This article is from the archive of The New York Sun before the launch of its new website in 2022. The Sun has neither altered nor updated such articles but will seek to correct any errors, mis-categorizations or other problems introduced during transfer.
When President Obama flies to Havana Sunday to cozy up to the Castros, he’ll take off from a runway other than the Constitution. He’ll be violating the letter and the spirit of congressional statute, too. This is one of the under-appreciated features of Mr. Obama’s effort to make Communist Cuba a central part of his legacy. Even against his record on Iran, it’s hard to think of a foreign policy adventure quite like it.
On the one hand, the President is taking along corporate executives in an effort to “kick start,” as USA today puts it, a business relationship. On the other hand, trading with Cuba is embargoed by Congress. It’s not legal. Even tourism is strictly controlled by Congress, which limits such travel to visits that have an educational purpose. Yet the President announced measures this week that make a mockery of Congress.
No one has changed the law that imposes the tourism ban. But, as the New York Times gleefully explains in an editorial this week, proving that a trip has “educational purposes” will now “rest with the travelers.” And, it adds helpfully, “any seasoned traveler will tell you that conversations with bartenders, beachside or not, can be mightily educational.” How does this comport with Mr. Obama’s oath to “faithfully” execute his office?
The incredible thing is that in the 1990s, Congress passed a historic law setting the conditions under which America could begin normalizing relations with Cuba. The measure is called the Cuban Liberty and Democratic Solidarity Act. It’s also known as Libertad, or the Helms-Burton. Congress passed the act under its authority to regulate commerce with foreign nations, extending the ban on Cuba trade to foreign companies doing business with America.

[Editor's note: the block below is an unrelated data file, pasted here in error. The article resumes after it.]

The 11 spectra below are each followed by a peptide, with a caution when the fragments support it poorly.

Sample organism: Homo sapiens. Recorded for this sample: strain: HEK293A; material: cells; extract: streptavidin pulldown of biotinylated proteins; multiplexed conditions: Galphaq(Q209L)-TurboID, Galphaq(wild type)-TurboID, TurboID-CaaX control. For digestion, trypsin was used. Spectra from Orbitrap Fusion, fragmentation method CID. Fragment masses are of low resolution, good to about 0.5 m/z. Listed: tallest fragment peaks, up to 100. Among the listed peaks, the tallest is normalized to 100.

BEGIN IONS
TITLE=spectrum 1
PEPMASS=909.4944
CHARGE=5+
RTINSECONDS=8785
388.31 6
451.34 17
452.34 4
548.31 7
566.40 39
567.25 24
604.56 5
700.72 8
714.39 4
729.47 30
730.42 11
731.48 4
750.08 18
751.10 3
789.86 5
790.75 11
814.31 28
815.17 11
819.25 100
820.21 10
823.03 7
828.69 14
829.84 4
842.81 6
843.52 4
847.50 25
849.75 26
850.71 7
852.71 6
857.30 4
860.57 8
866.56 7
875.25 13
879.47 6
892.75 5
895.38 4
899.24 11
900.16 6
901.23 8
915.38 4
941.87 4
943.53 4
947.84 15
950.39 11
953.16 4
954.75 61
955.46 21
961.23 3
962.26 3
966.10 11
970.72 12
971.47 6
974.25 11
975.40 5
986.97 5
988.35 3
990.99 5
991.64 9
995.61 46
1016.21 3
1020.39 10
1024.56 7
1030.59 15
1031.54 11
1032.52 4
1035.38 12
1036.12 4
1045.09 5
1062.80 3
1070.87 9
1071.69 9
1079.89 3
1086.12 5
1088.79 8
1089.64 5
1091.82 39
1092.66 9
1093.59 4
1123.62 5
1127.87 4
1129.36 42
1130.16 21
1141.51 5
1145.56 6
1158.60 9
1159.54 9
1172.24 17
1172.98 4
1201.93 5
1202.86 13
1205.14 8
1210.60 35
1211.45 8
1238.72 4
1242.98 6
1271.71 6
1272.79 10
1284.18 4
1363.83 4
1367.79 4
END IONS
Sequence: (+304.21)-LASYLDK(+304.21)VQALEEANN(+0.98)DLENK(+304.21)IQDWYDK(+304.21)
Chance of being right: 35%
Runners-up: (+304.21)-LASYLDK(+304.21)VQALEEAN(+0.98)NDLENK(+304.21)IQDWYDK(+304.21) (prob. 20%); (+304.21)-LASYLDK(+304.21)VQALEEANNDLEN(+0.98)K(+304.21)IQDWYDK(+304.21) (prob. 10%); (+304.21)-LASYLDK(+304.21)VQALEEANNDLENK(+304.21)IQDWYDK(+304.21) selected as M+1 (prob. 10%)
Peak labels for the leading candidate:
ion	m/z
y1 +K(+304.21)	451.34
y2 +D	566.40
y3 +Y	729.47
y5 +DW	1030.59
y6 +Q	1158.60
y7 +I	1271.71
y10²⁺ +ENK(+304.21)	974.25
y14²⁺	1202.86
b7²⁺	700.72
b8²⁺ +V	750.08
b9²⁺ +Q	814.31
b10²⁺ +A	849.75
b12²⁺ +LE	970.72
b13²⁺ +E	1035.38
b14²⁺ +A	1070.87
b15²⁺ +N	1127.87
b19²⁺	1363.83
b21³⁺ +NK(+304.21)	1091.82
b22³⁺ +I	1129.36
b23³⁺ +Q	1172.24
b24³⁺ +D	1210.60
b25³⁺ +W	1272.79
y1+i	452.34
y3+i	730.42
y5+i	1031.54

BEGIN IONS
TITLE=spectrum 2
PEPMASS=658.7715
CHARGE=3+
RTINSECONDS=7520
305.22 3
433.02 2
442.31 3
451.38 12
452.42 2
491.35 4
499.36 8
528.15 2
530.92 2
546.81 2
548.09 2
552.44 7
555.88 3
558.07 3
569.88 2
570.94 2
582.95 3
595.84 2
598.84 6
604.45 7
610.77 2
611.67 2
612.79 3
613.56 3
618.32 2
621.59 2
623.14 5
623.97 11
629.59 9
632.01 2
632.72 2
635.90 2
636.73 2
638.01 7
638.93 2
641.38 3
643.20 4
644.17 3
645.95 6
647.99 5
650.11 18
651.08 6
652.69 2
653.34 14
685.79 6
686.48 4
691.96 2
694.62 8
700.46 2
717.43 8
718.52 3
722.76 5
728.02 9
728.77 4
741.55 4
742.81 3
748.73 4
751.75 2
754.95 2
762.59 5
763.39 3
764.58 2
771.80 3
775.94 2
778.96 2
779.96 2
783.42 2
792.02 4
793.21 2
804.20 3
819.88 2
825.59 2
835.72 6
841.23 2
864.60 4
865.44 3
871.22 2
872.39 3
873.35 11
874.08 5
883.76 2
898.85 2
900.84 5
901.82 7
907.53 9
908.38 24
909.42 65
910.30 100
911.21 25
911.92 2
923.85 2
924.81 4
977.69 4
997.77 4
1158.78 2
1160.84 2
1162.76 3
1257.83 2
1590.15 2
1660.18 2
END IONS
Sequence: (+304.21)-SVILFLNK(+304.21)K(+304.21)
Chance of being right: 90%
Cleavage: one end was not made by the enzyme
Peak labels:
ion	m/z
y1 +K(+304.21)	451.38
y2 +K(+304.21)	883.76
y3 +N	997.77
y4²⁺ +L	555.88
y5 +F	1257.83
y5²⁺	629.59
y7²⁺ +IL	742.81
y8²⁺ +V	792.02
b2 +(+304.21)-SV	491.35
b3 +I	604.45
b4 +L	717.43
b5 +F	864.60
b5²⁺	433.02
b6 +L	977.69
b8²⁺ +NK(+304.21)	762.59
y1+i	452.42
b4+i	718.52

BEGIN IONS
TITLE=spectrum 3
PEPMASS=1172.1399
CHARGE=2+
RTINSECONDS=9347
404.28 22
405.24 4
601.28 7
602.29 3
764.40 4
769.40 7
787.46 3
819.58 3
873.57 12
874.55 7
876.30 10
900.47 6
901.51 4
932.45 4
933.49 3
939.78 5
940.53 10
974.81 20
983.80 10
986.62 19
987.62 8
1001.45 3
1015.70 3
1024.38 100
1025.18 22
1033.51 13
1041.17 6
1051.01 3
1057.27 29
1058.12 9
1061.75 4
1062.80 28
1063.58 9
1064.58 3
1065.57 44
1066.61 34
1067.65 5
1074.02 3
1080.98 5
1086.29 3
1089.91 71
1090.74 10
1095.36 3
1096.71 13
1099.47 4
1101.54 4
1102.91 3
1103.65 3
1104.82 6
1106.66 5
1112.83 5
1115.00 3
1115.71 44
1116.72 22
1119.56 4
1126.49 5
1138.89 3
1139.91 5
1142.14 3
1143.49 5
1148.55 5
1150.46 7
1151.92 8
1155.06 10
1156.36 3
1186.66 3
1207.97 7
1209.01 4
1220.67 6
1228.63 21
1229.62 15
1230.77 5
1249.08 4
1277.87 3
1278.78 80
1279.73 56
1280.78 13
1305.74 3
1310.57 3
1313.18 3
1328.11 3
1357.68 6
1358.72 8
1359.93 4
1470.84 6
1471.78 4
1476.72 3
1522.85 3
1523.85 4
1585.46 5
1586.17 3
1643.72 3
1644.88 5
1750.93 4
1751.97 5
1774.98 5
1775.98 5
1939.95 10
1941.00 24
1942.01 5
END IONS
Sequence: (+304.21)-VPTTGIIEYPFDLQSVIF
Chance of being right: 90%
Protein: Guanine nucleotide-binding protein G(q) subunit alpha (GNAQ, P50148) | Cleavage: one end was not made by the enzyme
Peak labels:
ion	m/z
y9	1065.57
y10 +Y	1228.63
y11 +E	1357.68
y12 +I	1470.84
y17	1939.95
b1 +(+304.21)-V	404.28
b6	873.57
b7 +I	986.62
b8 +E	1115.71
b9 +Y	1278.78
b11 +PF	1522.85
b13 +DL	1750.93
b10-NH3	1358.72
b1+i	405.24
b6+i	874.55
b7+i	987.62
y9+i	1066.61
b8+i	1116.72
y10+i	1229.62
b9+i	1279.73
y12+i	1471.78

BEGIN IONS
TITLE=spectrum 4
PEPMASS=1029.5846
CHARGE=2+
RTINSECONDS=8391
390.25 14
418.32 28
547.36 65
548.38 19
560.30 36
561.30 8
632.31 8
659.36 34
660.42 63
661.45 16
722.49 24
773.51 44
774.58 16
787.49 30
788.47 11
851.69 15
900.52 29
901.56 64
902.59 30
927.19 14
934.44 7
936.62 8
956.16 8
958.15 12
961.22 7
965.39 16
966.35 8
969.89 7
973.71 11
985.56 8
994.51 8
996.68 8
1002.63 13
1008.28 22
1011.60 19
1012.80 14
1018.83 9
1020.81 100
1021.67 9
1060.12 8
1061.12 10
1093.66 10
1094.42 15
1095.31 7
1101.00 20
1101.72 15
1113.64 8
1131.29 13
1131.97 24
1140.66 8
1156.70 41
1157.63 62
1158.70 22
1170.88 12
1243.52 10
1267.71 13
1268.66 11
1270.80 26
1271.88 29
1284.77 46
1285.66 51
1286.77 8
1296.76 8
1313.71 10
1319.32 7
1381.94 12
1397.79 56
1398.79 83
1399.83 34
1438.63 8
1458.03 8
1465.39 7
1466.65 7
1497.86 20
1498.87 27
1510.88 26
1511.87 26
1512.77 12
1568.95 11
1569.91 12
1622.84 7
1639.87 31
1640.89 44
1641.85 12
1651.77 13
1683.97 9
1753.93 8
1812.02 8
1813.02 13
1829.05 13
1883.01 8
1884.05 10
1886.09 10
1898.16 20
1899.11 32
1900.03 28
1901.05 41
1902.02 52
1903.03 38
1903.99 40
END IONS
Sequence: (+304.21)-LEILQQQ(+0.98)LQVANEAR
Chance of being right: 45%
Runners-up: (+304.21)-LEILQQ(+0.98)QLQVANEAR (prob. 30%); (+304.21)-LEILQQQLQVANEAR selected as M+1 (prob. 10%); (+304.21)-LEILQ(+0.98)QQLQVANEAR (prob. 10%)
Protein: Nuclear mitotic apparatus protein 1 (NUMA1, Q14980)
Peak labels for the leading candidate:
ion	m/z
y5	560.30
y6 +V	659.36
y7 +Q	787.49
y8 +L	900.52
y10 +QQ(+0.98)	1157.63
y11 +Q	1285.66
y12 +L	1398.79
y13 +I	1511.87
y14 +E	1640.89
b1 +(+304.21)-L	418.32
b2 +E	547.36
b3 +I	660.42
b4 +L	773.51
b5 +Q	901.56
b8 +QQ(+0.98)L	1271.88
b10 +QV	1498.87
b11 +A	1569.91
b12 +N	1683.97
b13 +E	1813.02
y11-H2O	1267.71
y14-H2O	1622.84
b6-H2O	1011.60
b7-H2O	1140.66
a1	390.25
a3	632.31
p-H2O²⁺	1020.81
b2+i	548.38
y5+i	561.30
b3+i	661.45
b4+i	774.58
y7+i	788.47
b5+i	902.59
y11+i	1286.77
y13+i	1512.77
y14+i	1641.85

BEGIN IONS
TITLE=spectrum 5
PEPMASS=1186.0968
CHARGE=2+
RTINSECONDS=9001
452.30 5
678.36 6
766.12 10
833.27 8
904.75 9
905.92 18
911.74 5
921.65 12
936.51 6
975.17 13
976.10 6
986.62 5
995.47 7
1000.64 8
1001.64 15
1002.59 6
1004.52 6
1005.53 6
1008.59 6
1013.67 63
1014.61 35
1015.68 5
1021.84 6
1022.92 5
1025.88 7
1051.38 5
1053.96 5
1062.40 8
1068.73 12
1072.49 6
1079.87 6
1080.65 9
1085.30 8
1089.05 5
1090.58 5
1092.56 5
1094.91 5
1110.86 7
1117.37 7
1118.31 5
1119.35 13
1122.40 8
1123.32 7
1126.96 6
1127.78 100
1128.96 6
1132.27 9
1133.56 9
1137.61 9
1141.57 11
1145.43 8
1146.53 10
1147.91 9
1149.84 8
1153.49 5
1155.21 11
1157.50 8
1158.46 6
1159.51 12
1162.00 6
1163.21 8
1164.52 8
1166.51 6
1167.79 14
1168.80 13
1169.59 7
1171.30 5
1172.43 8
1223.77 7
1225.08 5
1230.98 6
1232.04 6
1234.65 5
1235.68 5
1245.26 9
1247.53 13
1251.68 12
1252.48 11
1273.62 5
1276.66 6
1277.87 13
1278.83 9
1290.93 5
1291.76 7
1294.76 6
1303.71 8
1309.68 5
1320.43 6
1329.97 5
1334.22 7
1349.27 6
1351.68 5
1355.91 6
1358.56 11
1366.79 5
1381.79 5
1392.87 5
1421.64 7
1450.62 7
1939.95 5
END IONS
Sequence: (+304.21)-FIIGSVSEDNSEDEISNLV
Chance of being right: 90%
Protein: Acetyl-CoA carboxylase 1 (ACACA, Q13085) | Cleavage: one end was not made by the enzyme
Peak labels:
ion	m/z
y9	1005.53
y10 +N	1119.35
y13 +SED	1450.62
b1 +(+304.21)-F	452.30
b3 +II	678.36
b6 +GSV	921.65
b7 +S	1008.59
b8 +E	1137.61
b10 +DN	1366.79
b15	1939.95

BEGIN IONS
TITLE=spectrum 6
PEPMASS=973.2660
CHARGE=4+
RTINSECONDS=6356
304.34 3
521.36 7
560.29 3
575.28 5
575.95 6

The terms and conditions it lays out are explicit. It establishes that before the American embargo can be relaxed, the president must determine — and report to Congress — that a transition government is in power. To qualify Cuba’s government must have, among other things, “legalized all political activity,” “released all political prisoners,” committed to “free and fair elections for a new government” with the participation of “multiple independent political parties.”
Also required is progress toward an independent judiciary, freedom for independent labor unions, assurance of private property rights. Plus, a transition government can only be one that “does not include Fidel Castro or Raul Castro.” That is the law of the land, passed by Congress and signed not by Ronald Reagan or George W. Bush but President Bill Clinton. Yet Mr. Obama and the Left intelligentsia are plunging ahead like the Constitution and Congress mean nothing.
We comprehend that there are free market conservatives who oppose the embargo in respect of Cuba. Among them is the editorial page of the Wall Street Journal. Its Review & Outlook column is as principled an editorial column as has ever been set into type, and it has maintained the same principles for more than a century. But it’s hard to imagine it would credit abandoning the legislative process altogether.
“Even as the Obama administration has lobbied Congress to repeal the embargo, some federal officials are still, inexplicably, enforcing aspects of it,” is the way the Times sums up its point. Got it? Congress has several times considered repealing the embargo and several times concluded it does not want to repeal the embargo. Yet the Times finds it “inexplicable” that the administration is still enforcing the embargo. In respect of what other laws that Congress hasn’t repealed is enforcement “inexplicable”?